- Geeta Dayal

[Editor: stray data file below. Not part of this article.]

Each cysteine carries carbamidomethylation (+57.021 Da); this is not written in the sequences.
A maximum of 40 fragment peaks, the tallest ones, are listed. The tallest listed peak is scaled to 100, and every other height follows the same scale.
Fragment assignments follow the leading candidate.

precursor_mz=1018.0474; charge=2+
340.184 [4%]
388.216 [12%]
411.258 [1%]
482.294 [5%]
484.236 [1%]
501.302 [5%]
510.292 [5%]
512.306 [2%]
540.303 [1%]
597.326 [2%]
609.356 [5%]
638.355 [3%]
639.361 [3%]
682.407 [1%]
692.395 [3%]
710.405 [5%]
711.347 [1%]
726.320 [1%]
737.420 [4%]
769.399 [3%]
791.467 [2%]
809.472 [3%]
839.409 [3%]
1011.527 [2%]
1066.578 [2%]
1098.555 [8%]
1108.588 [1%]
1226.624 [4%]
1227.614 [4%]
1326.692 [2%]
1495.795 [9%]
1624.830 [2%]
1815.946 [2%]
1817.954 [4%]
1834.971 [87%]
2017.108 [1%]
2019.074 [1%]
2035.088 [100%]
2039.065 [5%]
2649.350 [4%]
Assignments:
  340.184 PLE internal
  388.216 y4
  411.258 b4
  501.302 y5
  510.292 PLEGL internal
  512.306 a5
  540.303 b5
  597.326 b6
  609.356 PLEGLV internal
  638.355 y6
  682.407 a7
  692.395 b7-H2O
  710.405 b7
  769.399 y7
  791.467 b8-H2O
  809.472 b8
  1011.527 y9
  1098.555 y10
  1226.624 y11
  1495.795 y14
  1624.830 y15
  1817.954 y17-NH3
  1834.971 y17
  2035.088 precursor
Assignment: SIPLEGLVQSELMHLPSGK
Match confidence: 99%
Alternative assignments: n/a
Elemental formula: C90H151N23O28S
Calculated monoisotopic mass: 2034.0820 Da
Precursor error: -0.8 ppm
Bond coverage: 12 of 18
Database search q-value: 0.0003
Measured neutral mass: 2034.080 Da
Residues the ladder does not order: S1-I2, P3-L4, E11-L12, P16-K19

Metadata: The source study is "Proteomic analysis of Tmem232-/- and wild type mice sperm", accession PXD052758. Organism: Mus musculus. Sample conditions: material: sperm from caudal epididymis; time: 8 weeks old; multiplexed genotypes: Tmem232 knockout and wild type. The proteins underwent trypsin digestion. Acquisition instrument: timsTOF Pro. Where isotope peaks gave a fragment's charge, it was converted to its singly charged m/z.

One of the first programmable drum machines in popular use. The TR-808 “Rhythm Composer” (“TR” stands for “transistorized rhythm”) was issued by Roland in 1980. Its release came shortly after the release of the Linn LM-1 Drum Computer, which was the first drum machine to use digital samples. The Roland TR-808, in contrast, used analog synthesis to produce a quirky range of sounds. The machine was generally considered to be inferior to the Linn LM-1—the drum sounds it produced were thinner and less authentic—but its much lower price tag and colorful, easy-to-use interface gave the TR-808 mass appeal. A number of popular songs in the early 1980s employed the TR-808, including Marvin Gaye’s “Sexual Healing,” Cybotron’s “Clear,” and Afrika Bambaataa’s “Planet Rock.” In 1983, Roland released the TR-909, a drum machine similar to the TR-808 that included MIDI capabilities and more memory. The TR-808’s distinctive presets—in particular the heavy, deep kick drum, bright-sounding snares, “cowbell,” and handclap—became classic sounds in hip-hop, techno, electro, R&B, and house music....